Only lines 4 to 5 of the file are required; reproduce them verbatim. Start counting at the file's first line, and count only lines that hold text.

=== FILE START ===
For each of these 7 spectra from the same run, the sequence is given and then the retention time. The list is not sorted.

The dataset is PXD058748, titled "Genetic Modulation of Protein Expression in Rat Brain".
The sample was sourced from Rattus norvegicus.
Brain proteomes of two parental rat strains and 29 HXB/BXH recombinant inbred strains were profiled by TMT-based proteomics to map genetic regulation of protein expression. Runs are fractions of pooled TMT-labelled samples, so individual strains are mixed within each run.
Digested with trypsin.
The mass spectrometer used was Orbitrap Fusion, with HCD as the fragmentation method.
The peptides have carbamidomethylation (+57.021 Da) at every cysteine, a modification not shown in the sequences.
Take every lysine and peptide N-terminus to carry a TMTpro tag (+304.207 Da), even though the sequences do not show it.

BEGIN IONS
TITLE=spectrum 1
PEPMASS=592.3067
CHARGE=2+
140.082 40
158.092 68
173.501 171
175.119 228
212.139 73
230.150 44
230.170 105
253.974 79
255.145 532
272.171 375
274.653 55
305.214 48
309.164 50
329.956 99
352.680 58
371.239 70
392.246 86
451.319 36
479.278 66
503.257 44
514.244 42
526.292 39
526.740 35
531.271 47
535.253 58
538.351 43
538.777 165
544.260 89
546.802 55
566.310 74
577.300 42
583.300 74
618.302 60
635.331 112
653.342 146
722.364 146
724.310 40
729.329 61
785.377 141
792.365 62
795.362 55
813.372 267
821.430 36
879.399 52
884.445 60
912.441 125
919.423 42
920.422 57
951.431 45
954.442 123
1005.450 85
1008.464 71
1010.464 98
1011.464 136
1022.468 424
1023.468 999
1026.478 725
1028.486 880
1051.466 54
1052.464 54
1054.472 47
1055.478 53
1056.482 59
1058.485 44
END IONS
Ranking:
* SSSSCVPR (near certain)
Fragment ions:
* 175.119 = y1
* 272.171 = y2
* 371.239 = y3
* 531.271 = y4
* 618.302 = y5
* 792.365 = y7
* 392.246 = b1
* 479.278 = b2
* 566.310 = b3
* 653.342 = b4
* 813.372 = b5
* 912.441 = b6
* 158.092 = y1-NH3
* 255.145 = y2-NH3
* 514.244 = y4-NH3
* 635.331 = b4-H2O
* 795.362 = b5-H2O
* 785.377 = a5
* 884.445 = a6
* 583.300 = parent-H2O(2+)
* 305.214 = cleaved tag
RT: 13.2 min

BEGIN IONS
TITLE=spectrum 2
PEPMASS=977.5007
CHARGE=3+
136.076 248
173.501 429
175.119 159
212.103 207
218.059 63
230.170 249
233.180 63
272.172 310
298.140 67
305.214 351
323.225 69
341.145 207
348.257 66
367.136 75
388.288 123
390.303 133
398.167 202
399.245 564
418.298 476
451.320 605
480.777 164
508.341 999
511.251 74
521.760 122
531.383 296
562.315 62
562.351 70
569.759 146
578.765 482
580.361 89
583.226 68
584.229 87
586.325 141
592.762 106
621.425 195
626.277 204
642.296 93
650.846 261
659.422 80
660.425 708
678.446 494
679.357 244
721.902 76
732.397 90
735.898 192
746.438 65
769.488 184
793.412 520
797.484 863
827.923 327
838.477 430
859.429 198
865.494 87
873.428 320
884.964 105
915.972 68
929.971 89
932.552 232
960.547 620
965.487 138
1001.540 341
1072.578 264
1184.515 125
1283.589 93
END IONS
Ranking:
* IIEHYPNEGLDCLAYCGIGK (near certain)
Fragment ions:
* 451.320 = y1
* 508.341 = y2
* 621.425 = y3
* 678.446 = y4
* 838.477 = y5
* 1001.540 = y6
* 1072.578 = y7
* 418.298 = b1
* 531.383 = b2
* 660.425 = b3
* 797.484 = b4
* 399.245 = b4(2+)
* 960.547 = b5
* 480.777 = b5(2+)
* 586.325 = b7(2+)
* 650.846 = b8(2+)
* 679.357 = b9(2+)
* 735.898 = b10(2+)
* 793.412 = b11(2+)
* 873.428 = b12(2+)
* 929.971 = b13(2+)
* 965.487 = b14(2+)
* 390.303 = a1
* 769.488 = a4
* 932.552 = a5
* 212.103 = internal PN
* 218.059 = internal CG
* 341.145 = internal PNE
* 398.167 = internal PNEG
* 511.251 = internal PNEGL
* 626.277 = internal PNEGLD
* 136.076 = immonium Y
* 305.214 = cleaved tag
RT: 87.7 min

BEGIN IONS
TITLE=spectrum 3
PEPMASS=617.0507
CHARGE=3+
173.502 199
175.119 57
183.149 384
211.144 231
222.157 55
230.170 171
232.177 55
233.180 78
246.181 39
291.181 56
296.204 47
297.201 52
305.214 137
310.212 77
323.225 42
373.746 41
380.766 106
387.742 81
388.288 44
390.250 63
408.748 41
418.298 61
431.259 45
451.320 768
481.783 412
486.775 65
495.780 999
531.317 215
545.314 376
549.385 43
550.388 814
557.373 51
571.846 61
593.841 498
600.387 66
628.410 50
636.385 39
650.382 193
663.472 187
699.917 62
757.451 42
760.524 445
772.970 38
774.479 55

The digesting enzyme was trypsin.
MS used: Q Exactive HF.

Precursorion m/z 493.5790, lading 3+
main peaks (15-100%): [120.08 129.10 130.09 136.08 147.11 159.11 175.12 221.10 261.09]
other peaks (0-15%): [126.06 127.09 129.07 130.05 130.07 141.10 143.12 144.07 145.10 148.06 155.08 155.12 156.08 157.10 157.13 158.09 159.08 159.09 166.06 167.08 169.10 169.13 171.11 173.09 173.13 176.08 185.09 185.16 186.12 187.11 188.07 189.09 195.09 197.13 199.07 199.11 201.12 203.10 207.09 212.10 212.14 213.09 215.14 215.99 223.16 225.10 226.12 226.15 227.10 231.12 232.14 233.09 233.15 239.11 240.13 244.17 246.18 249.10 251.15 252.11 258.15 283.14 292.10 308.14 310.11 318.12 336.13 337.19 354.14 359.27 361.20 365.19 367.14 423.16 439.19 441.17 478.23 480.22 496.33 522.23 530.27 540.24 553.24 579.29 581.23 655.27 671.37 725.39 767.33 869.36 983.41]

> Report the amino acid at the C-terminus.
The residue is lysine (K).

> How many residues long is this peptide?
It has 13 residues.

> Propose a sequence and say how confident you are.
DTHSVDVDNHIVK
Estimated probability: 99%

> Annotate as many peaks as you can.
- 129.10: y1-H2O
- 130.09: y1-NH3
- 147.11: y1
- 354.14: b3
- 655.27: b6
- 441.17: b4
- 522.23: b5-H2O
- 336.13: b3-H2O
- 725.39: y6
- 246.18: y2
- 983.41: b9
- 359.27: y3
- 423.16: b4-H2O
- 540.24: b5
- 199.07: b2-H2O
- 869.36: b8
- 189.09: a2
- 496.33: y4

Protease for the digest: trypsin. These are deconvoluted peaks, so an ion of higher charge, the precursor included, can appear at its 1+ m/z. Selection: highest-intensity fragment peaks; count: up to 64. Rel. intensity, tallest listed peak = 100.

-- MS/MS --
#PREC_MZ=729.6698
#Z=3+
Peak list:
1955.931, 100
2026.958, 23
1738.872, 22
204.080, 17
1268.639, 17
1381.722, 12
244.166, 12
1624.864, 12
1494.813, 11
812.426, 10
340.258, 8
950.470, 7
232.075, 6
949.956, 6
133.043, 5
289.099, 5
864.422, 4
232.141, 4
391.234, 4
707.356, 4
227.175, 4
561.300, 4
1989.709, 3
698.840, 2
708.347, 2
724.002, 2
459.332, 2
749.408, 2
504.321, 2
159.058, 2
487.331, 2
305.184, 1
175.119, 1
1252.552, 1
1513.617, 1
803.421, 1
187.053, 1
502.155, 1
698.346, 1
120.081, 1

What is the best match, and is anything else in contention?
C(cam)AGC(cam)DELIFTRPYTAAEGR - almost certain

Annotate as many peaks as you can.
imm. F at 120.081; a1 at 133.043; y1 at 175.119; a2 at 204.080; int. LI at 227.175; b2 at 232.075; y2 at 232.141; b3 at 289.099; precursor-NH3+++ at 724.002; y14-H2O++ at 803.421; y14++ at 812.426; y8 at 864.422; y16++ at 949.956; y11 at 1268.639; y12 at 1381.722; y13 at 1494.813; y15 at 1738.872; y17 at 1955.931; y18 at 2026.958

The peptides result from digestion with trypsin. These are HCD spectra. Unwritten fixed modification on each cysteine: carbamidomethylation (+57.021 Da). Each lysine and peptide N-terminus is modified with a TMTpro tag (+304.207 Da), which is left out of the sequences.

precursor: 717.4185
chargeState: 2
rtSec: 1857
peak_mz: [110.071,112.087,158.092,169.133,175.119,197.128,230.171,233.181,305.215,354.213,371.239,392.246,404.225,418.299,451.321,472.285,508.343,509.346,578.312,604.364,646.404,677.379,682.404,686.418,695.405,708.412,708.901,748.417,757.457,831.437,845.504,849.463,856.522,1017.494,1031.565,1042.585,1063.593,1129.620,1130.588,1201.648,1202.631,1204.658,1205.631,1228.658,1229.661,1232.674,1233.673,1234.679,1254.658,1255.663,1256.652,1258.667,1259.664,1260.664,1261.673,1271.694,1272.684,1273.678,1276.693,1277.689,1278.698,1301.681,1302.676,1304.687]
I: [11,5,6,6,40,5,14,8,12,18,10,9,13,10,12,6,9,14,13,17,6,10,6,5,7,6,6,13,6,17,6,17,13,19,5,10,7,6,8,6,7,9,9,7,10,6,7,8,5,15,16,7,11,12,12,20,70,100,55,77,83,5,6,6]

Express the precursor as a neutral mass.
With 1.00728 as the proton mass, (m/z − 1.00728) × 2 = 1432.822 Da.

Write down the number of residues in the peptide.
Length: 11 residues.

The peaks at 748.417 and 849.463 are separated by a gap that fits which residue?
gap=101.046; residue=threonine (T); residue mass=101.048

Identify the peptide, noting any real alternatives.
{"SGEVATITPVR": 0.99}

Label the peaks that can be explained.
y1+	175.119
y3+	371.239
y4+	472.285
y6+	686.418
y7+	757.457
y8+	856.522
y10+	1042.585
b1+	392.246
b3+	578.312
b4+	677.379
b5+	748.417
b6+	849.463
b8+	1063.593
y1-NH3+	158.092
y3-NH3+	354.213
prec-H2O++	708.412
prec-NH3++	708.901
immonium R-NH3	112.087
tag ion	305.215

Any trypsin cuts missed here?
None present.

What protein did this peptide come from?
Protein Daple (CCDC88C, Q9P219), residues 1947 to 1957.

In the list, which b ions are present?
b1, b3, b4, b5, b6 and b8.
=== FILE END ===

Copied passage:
Brain proteomes of two parental rat strains and 29 HXB/BXH recombinant inbred strains were profiled by TMT-based proteomics to map genetic regulation of protein expression. Runs are fractions of pooled TMT-labelled samples, so individual strains are mixed within each run.
Digested with trypsin.